For women, trust and hurt are intertwined. I speak with a lot of women who hold tightly onto their hurt towards their husbands and boyfriends. This creates a “freezing out” effect, where guys become pretty confused, reactive and angry, and often do things to aggravate the situation. Our reactive patterns get us into more trouble, and for women, their hurt grows and gets compounded. Many guys don’t really know what the hell to do.
Simply put, women need their feelings heard and acknowledged. They often need to feel understood by their guy, that he “gets” it and that he understands my hurting and how it is related to something that you – my guy – might have done. Women don’t want or need the following: reactivity, problem solving, fixing, sarcasm, belittling, superiority, avoidance, laughter at their expense, or any combination of those things.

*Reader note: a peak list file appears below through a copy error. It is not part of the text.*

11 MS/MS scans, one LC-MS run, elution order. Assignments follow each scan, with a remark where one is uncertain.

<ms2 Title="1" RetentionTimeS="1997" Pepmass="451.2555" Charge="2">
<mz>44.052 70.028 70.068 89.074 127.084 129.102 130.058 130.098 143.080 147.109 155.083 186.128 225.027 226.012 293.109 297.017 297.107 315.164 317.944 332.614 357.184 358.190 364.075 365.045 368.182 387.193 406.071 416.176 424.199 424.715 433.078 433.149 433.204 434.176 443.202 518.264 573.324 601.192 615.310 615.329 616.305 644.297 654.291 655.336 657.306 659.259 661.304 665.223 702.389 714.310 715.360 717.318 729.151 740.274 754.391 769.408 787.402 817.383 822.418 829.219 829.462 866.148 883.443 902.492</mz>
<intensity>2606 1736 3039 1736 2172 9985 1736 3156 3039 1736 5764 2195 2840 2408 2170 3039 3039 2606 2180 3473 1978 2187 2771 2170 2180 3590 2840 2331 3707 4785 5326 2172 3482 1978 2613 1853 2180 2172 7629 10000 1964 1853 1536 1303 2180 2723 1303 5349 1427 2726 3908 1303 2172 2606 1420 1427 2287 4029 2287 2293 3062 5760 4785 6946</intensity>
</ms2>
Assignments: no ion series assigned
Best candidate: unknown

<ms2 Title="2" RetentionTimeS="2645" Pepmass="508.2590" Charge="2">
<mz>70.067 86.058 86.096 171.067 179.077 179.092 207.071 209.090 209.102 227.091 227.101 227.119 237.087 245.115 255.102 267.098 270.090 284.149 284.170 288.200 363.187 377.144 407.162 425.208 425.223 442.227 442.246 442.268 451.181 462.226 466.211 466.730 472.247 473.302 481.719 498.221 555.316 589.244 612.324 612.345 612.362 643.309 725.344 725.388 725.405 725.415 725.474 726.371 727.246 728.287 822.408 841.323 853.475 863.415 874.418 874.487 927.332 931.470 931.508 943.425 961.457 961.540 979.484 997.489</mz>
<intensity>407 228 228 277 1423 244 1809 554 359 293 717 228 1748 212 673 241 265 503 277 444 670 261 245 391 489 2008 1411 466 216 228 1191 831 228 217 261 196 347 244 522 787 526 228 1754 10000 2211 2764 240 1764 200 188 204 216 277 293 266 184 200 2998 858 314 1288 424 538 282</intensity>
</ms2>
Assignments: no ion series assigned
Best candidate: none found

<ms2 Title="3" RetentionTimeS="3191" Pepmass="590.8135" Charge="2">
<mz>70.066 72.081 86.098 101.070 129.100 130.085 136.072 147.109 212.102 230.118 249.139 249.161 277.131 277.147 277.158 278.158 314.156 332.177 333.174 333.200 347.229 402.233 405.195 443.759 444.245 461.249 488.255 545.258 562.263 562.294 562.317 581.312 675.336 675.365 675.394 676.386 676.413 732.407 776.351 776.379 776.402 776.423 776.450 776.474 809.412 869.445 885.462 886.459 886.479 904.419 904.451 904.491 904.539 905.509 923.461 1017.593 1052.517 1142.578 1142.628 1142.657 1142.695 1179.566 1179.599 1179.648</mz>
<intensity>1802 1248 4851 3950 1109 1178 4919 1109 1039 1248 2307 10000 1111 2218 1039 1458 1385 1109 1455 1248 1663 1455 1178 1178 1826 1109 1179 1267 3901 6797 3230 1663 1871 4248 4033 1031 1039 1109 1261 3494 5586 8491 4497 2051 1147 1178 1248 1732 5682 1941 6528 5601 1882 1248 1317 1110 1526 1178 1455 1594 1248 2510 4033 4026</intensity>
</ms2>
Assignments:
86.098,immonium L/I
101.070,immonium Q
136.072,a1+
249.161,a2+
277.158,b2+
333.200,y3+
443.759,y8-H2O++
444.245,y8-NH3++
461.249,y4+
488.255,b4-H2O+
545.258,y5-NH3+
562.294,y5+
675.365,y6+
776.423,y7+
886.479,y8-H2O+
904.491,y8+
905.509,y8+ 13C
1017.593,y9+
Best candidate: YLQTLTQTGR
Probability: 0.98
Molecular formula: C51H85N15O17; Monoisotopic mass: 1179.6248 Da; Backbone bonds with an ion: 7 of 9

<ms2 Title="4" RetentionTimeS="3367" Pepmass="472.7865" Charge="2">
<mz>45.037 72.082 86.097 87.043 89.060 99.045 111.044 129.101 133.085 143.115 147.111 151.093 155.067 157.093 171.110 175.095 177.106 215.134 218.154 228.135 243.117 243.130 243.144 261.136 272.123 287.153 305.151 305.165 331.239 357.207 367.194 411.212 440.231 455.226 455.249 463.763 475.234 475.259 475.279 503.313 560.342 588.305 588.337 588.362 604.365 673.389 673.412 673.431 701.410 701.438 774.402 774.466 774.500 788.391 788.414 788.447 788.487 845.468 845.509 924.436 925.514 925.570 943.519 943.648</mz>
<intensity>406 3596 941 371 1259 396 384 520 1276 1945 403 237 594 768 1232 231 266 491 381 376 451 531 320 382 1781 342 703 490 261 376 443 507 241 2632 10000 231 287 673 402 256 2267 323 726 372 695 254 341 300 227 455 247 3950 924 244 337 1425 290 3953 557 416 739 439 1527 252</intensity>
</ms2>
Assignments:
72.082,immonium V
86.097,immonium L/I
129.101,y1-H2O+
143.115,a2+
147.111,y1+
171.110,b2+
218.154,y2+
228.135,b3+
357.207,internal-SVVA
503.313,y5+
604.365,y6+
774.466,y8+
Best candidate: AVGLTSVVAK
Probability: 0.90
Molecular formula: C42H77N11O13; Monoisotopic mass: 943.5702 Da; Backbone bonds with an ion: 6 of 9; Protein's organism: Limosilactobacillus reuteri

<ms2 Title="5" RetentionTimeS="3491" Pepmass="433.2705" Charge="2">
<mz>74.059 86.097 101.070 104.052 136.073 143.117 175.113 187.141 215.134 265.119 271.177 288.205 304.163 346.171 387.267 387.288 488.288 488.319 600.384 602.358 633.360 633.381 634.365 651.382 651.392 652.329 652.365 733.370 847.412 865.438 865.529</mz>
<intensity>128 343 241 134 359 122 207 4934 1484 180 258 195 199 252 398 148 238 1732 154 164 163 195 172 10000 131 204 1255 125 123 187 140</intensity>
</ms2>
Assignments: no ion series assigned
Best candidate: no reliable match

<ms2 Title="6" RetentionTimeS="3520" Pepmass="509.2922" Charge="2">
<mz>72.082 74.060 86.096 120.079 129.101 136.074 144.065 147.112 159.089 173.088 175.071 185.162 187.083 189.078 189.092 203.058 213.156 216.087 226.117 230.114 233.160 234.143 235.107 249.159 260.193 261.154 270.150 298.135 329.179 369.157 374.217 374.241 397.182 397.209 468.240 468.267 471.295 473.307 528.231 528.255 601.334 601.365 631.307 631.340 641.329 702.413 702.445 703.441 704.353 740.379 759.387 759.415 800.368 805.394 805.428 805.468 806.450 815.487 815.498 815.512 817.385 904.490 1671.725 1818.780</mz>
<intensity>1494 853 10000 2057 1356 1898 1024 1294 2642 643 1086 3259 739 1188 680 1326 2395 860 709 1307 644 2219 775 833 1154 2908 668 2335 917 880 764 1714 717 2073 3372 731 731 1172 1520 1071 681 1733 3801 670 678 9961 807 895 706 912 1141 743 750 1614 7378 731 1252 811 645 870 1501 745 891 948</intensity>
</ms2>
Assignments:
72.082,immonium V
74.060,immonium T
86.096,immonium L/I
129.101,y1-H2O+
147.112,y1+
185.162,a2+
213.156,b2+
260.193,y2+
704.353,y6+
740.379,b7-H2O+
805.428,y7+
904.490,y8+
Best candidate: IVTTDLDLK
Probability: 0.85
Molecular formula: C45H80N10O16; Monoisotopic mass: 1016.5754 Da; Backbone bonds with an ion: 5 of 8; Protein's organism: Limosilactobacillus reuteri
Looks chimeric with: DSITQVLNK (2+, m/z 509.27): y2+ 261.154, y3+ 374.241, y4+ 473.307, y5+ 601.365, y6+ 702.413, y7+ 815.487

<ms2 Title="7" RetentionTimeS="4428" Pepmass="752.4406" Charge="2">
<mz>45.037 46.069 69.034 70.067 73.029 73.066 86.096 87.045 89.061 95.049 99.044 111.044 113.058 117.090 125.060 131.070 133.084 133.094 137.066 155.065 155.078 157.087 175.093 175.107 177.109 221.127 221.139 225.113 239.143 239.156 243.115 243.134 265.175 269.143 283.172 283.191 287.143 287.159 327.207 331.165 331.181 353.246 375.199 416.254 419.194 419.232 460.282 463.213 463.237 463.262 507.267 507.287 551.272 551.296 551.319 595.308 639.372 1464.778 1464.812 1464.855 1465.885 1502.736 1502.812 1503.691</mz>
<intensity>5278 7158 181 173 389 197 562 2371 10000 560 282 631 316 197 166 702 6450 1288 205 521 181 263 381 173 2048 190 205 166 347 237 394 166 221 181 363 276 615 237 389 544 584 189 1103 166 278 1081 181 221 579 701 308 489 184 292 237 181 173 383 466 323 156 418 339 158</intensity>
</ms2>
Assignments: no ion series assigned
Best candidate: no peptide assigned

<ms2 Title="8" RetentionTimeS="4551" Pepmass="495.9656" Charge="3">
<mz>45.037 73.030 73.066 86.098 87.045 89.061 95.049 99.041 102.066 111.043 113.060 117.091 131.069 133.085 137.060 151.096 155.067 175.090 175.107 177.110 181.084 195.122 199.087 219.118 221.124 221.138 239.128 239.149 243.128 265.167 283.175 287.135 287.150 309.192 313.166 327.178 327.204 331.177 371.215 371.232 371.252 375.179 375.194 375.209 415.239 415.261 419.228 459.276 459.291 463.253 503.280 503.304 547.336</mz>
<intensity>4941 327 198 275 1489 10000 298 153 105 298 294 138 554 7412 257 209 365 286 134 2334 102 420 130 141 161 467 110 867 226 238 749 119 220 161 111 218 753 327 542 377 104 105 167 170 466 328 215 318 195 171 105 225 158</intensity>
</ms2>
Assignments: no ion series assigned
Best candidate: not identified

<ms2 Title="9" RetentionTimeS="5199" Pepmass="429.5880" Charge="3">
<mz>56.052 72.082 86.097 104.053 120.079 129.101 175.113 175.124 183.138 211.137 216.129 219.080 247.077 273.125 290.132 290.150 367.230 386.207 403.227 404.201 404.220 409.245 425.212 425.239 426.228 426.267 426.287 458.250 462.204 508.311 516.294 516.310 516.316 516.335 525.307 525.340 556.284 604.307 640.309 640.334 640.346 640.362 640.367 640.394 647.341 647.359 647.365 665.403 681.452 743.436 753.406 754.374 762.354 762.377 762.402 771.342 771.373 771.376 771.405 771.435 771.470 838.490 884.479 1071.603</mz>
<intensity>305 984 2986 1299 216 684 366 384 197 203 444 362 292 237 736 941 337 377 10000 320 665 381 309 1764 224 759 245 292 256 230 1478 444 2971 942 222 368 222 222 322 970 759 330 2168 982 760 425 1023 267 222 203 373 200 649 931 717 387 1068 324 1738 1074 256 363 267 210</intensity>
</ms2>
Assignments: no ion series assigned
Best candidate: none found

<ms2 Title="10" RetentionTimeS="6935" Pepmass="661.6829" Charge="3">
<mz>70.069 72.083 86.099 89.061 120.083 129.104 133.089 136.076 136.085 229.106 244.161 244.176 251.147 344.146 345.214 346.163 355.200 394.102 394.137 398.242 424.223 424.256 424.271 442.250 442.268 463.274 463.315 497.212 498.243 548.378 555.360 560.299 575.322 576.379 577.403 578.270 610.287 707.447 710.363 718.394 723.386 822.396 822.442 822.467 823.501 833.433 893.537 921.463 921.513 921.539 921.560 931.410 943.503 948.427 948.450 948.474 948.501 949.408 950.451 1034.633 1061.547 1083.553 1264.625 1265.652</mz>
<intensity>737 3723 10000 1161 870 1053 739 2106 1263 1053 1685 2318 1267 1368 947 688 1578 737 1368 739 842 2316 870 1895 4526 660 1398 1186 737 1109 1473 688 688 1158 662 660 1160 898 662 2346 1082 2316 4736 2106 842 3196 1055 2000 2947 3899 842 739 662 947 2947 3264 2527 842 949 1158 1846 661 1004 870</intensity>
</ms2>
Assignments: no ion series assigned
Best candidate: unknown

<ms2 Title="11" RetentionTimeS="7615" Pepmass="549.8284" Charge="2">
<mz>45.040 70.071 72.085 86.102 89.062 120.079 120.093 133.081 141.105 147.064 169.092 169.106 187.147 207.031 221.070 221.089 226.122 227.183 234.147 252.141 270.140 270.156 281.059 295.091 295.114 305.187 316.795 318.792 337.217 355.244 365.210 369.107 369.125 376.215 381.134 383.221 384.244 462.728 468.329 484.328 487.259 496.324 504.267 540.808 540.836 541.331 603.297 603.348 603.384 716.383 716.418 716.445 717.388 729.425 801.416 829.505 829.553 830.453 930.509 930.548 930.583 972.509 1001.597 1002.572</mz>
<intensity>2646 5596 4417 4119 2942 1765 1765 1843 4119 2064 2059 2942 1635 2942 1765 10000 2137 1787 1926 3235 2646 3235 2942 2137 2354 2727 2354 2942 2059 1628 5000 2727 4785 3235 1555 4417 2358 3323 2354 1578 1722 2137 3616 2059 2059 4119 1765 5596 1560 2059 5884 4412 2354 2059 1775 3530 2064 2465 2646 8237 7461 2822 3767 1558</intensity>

The problem is that guys do exactly those things, often in some combination, and unknowingly create more of what they don’t want in the first place. It’s a vicious cycle that doesn’t really stop, and manifests itself in the “little things” that trigger fighting and conflicts, the everyday types of issues that come up between couples.
Trust is very much related to all of this. Trust is earned, as she starts to feel comfortable, safe and received. Women need reception, and need to feel that you will respect her words, feelings and the trust that she is giving to you. She needs to know that that trust – while earned – will be safe kept, and won’t be compromised by the things you say and do in your relationship with her.
Obviously, great communication is a vehicle for real change here, but personal awareness is more important. Becoming aware of how you – as the guy – interact with her, how what you do triggers that hurt (which often comes out as anger) and how you can change your behavior and the way you listen to her will help you in the long run. Understanding that you may not be the original cause, or that you are not responsible for her hurt, is helpful. What’s different is, although you may not be responsible for it, you may be triggering it with those words, actions and behaviors that you’re not in the know about.